Deloitte Access Economics director Chris Richardson.
The cuts to the federal public service will hit Canberra much harder than Holden's much-publicised job losses will affect South Australia.
This comparison is made in an economic report to be published on Tuesday that predicts ''lean years'' ahead for the ACT.
The business outlook report by Deloitte Access Economics says job growth in the territory has stalled, the recent surge in residential building has run out of steam and house prices are heading down.
Director Chris Richardson said of 14,000 public service jobs in the pipeline to be cut, about 6000 of those could come in Canberra.
He said while Holden would shed up to 4000 jobs, South Australia's workforce was four times as large as that in the ACT.
''There may be twice as many jobs at risk in the ACT from public service jobs cuts as in the impact of the closure of Holden's car manufacturing operations in South Australia, while the latter state has almost four times the employment base of the ACT,'' the report says.
''Moreover, there are flow-on impacts here too, for example, business investment spending in the ACT is already on the slide while many Canberra private sector employees 'sell' to the public sector.''
Queensland was losing 14,000 public sector jobs but the state's workforce was 10 times the size of the ACT's workforce. ''So this is a genuine, big negative [but] it's not the end of the world,'' Mr Richardson said.
''The ACT is a more mature economy and by and large we're not expecting the Commission of Audit will lead to large second-round cuts.
''If you look ahead there are growing risks partly because the housing and construction downturn continues and, more importantly, because the public sector cut-backs finally start to bite.
''They are big, we're talking about problems that are bigger than Holden looms as a problem for South Australia, bigger than the state government public sector cutbacks in Queensland have been up there.''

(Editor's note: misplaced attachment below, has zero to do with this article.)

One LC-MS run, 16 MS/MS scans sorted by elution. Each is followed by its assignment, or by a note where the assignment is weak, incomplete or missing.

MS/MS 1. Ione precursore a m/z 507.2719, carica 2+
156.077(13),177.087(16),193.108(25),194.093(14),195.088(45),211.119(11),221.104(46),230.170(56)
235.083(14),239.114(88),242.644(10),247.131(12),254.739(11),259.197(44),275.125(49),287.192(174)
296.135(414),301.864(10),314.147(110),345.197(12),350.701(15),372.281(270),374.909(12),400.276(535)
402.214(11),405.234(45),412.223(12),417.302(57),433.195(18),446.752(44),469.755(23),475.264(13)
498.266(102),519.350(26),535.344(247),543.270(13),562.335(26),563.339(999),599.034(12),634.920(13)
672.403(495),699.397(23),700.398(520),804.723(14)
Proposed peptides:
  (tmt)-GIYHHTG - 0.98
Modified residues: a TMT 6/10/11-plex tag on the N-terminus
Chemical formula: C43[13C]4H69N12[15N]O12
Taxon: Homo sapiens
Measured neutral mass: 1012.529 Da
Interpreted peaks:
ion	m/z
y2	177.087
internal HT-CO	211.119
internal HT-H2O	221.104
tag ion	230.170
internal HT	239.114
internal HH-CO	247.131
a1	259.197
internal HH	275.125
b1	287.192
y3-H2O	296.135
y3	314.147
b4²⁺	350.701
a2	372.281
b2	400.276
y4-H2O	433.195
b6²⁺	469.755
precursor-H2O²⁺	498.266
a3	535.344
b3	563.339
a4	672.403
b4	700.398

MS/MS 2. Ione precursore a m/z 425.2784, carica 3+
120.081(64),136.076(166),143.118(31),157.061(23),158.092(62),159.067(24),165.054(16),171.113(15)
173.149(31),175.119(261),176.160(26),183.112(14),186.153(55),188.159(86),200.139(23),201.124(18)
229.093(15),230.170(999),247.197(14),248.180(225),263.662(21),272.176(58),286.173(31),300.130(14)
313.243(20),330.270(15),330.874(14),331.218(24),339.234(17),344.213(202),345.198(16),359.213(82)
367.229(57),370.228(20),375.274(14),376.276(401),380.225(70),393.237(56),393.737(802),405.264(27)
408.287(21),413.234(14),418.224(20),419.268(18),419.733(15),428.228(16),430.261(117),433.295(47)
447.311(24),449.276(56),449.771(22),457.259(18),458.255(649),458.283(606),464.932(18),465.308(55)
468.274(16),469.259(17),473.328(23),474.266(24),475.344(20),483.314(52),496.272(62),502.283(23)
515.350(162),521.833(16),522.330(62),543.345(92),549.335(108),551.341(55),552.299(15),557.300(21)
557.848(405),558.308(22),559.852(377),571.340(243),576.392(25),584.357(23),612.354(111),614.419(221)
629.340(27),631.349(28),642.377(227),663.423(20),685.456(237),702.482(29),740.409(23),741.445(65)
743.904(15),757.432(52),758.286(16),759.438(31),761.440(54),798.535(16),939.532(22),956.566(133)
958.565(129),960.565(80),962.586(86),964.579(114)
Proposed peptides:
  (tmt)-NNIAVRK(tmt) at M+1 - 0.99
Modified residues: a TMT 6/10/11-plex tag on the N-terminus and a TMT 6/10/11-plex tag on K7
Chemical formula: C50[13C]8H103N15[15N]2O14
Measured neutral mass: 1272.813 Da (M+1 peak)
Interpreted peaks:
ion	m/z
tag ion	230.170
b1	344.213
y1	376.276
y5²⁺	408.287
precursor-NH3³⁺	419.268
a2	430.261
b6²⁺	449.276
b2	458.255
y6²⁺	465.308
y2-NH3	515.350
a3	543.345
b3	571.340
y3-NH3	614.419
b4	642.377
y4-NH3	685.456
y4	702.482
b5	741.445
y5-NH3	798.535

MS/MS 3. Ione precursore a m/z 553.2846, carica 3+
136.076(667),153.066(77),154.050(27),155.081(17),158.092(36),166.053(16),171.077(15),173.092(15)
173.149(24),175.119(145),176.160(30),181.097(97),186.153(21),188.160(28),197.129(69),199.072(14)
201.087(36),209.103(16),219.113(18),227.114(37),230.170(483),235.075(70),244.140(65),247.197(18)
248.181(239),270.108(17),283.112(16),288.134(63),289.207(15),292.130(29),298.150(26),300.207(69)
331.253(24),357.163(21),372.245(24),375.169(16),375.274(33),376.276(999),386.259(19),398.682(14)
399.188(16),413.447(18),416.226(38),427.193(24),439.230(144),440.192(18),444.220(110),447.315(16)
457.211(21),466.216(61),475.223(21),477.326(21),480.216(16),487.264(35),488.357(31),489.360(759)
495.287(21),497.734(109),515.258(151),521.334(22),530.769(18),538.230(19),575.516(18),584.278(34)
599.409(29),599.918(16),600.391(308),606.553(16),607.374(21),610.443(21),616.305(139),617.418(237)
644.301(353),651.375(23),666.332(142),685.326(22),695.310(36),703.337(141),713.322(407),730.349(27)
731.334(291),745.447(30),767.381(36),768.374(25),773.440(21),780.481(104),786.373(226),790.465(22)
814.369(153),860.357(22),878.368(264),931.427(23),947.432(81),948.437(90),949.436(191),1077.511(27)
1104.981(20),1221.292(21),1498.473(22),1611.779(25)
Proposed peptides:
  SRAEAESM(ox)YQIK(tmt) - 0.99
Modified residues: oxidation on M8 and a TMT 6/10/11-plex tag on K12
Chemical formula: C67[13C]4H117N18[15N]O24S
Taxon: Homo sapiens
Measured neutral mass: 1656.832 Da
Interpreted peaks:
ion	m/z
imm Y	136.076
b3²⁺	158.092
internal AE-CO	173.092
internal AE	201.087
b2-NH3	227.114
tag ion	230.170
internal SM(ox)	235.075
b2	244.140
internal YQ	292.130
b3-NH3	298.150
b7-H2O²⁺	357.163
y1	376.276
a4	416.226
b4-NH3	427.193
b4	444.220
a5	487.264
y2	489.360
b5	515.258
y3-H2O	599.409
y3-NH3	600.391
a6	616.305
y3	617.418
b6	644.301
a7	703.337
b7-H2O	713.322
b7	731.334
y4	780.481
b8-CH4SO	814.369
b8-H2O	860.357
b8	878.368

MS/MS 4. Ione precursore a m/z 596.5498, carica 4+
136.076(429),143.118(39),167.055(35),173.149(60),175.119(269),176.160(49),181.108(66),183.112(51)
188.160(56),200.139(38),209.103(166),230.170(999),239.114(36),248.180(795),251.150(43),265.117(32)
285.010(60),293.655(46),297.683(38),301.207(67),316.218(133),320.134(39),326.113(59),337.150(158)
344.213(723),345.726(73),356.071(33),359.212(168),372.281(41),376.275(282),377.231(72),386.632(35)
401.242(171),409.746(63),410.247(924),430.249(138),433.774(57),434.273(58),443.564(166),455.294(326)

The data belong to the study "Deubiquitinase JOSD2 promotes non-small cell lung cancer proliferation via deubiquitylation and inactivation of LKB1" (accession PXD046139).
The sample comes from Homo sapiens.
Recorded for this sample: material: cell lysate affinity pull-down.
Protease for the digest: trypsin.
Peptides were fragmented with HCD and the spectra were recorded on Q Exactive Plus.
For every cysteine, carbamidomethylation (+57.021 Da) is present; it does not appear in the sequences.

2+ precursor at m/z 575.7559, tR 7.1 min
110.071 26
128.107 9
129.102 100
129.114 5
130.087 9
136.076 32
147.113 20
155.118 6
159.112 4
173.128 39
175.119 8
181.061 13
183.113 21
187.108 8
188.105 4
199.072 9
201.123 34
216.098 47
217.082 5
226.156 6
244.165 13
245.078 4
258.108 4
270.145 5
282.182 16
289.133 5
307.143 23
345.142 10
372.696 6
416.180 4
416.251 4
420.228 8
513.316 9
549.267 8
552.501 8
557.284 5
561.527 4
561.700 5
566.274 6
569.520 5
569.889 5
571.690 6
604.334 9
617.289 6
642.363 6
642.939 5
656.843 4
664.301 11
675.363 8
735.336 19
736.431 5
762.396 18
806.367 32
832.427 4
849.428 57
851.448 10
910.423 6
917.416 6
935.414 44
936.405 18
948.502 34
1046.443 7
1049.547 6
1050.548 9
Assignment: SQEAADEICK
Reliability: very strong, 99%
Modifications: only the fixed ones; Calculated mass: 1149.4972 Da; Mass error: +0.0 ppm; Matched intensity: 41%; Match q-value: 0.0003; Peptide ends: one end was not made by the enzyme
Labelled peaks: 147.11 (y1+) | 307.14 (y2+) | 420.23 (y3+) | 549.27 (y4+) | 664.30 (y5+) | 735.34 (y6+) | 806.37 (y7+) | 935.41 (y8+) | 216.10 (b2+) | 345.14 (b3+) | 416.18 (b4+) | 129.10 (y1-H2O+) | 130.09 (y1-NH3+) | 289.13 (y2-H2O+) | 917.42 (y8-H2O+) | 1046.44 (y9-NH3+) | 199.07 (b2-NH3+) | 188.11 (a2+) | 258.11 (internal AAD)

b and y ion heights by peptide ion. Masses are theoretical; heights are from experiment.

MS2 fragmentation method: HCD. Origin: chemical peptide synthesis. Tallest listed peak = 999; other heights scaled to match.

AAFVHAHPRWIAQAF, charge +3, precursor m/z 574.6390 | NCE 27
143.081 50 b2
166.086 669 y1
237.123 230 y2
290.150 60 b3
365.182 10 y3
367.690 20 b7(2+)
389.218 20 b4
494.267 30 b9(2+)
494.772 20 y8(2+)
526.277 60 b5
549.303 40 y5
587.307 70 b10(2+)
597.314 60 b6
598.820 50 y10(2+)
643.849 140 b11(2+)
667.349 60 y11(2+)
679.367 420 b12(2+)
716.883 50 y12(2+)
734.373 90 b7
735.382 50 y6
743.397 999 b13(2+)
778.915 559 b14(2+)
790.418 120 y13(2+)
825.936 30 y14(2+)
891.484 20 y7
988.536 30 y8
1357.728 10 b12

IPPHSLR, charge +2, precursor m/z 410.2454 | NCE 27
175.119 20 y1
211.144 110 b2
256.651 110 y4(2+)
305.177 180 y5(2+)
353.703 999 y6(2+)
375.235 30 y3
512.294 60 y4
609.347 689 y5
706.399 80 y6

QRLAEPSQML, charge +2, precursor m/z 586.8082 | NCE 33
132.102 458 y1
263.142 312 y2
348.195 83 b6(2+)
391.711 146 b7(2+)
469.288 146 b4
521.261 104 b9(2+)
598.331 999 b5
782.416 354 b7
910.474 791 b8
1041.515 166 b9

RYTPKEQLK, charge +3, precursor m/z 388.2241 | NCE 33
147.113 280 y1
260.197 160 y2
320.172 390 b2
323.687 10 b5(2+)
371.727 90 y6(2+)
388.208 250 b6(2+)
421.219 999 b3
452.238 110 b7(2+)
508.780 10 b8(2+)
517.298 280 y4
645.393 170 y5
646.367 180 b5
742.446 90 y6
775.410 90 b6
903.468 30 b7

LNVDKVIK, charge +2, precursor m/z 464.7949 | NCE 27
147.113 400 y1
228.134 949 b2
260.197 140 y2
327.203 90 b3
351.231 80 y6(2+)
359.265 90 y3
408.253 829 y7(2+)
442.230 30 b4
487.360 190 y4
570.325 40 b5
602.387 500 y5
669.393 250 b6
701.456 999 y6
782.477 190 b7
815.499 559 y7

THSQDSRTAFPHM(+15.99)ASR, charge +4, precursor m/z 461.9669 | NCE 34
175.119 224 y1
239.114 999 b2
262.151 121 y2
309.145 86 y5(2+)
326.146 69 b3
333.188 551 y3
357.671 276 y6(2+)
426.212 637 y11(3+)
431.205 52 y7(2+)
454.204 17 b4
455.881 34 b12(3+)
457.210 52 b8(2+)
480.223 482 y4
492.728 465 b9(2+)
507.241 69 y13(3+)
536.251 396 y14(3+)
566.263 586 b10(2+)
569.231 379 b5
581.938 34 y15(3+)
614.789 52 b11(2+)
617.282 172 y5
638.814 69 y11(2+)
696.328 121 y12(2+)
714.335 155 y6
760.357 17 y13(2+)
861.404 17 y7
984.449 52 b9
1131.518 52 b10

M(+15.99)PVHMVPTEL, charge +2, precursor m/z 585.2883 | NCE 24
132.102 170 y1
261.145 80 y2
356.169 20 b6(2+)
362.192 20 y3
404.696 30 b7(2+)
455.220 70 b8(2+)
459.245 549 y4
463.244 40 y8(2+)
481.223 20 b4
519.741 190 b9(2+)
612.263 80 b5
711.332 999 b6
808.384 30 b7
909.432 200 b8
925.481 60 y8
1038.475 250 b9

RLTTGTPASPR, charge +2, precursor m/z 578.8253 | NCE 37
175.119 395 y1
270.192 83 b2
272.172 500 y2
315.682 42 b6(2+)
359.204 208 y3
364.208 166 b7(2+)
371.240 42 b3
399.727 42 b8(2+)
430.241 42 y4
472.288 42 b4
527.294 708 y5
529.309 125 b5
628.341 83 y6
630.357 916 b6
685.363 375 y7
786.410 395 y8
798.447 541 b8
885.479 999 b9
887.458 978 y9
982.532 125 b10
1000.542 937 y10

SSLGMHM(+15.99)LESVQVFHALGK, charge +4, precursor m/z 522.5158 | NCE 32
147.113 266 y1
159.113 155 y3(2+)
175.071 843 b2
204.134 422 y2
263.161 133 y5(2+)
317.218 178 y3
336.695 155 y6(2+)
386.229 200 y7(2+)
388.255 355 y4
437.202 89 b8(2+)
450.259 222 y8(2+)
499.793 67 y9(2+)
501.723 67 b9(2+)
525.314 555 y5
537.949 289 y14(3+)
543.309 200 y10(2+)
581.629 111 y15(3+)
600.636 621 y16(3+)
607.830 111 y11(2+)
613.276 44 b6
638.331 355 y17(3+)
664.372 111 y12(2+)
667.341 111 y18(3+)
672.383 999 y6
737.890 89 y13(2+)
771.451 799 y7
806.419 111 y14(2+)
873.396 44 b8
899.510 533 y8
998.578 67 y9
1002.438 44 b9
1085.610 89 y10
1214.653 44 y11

The report says Canberra's economy is a tug-of-war between benefits of low interest rates and negatives due to public service cutbacks.
''Growth in the ACT may have slowed, but it remains reasonable,'' the report says. ''Yet the good news side of the equation is looking less flash than it was.
''In part that is because, in contrast with the nation as a whole, low mortgage interest rates are not coaxing more housing construction work from ACT homebuilders. Partly that is simply because, also unlike the rest of Australia, housing construction in the ACT has been marching to the beat of a different drum.
''Recent years saw a surge in residential building work in Canberra and it has only recently run out of steam.
''The latter is increasingly clear in the forward indicators - housing finance is falling, building approvals are doing the same, vacancy rates are continuing to climb, while housing prices are heading down rather than up.
''Not surprisingly, therefore, housing construction activity is already sinking, and those lower levels of building work may be evident well into 2015.''
The report says the impact of the efficiency dividends by the Labor government was so notable - an estimated 14,473 job cuts already in the pipeline - the Coalition government has backed away from its promised cut of a further 12,000 jobs.
''Yet the latter announcement merely puts a floor under what may be a modest couple of years in Canberra,'' the report says.
''Job vacancies have already dropped to record lows and chances are that 2014 and 2015 will be lean years for the ACT economy.
''Job growth has stalled and the ranks of the unemployed, while still small, are growing … With something like 6000 public service jobs to go from Canberra itself in the next few years, that bulks large in a jurisdiction where total employment is only 210,000.''